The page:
Hence the evolutionary socialist of social democratic state plays a major role in the organisation of a socialist society.


Anarchist views


Anarchists argue that states are the fundamental cause of social disorder so that it is necessary to abolish the state in all its forms as a means of securing maximum possible individual liberty which will itself result in maximum possible social order and harmony.


Anarchists reject the Marxist theory of the state passing from the revolutionary dictatorship of the proletariat to socialism to communism and the withering away of the state. Solidification of the state and the destruction of individual liberty are inevitable in the Marxist schema, they claim.


Anarchists also reject evolutionary socialist arguments. The growth of the state under evolutionary socialism merely softens the edges of capitalism which means economic inequality and low levels of individual liberty will remain. Centralised state ownership of industry does not increase the liberty of the workers in their place of work; state education systems help to create unthinking respect for authority; state health services seek to improve our health via increased use of drugs while the organisation of society as a whole which is the cause of most of our illness is allowed to continue with little modification. For example if we are depressed [and millions of people are] we are likely to be prescribed anti-depressants to cope …the causes of our depression are not being addressed….or so it is said.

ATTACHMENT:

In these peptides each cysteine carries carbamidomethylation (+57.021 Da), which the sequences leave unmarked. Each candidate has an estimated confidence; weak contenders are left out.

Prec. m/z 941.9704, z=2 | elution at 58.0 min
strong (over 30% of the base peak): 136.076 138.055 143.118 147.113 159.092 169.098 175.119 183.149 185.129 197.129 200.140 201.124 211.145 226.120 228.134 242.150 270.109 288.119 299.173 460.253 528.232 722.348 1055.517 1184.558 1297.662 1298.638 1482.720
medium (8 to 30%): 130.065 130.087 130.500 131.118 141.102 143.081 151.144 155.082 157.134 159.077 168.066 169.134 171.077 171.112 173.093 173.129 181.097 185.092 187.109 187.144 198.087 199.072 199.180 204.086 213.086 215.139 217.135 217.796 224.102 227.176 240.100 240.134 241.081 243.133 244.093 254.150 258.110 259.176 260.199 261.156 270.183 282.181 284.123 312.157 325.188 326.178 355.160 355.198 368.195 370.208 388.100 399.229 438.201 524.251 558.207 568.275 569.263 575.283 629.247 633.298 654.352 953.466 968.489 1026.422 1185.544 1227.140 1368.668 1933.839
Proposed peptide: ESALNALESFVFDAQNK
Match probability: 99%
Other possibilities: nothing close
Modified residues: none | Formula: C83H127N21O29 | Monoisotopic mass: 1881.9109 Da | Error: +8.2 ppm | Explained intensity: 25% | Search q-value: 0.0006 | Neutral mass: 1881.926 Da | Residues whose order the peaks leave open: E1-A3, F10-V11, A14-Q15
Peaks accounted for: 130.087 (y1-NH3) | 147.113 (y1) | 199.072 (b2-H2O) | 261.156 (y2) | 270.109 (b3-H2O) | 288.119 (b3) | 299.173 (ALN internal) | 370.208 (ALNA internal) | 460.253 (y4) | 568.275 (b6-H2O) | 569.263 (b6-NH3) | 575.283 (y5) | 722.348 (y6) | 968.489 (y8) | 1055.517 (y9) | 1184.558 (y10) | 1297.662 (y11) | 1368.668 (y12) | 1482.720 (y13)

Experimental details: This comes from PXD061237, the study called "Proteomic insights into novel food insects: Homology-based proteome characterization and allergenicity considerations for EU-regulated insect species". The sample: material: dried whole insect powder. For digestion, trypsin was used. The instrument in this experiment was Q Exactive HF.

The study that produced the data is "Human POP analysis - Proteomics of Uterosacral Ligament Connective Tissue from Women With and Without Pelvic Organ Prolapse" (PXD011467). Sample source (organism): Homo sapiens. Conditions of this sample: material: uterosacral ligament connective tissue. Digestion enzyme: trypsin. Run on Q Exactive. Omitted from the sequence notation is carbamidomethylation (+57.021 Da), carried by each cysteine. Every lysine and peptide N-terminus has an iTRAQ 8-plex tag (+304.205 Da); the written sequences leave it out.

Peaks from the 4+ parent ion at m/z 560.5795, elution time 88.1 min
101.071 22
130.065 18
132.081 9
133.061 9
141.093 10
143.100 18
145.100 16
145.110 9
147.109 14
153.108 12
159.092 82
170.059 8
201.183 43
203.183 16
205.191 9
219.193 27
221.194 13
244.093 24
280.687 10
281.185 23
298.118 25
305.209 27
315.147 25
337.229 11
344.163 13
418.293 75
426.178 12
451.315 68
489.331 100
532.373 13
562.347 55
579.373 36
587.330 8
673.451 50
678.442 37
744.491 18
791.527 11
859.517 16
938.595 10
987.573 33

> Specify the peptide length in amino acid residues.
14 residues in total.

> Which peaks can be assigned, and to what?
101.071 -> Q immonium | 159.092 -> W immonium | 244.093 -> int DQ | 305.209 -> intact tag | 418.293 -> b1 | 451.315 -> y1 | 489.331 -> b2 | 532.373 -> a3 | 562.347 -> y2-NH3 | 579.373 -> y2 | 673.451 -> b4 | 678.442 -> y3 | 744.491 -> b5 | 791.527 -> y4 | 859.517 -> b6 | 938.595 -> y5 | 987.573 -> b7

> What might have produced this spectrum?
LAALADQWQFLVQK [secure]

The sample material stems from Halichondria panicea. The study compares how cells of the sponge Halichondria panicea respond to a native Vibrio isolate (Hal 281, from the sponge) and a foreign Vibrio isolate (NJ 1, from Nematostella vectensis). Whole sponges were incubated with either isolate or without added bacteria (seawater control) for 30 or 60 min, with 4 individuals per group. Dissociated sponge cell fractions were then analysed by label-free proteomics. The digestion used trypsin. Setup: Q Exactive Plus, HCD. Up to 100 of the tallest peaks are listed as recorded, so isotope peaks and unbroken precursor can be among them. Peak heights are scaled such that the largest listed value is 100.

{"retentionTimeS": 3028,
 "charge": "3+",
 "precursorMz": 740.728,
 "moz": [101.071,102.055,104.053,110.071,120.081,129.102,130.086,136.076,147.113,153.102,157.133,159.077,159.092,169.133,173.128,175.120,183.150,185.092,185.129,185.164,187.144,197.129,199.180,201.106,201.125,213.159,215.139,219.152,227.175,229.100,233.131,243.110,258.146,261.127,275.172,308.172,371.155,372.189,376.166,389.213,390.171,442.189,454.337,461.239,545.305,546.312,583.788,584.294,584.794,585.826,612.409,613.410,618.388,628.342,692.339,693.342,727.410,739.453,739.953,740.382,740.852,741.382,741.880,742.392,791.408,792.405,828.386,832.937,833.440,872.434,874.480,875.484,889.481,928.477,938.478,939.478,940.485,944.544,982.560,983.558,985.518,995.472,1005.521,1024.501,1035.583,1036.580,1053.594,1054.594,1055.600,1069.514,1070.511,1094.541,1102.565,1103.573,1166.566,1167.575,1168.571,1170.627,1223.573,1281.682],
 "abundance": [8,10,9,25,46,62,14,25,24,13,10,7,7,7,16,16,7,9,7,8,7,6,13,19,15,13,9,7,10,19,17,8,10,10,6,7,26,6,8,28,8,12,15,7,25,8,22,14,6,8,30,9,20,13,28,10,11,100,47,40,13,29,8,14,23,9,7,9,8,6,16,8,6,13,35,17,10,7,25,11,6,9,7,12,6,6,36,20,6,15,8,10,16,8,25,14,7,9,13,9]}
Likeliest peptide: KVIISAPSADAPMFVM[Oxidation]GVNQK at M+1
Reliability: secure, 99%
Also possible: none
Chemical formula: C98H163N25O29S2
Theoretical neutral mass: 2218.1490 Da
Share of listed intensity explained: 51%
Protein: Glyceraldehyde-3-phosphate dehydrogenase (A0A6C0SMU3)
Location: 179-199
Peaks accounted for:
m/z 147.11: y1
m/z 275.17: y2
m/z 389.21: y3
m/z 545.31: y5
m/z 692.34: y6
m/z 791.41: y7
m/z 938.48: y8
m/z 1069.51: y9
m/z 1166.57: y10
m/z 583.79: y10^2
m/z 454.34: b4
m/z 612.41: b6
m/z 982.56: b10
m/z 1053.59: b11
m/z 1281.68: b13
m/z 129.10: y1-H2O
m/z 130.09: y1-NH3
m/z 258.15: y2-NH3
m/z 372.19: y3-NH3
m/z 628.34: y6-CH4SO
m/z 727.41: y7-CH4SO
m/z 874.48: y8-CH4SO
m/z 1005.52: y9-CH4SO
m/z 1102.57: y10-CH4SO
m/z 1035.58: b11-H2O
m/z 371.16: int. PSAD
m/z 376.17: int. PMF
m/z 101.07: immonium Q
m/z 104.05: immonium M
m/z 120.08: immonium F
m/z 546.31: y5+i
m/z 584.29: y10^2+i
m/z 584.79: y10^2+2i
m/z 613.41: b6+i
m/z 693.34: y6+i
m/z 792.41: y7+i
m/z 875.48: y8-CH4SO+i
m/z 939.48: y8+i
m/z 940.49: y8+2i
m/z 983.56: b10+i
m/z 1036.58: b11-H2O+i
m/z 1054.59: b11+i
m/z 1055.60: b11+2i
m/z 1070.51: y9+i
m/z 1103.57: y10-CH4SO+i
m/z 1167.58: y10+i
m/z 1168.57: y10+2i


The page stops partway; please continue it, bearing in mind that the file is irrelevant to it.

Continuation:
In this respect you can see a slight linkage between anarchism and support for alternative medicine and alternative schools, although of course not all supporters of alternative medicine and alternative schools are anarchists.




Socialist and anarchist attitudes to liberal democracy.  [For you]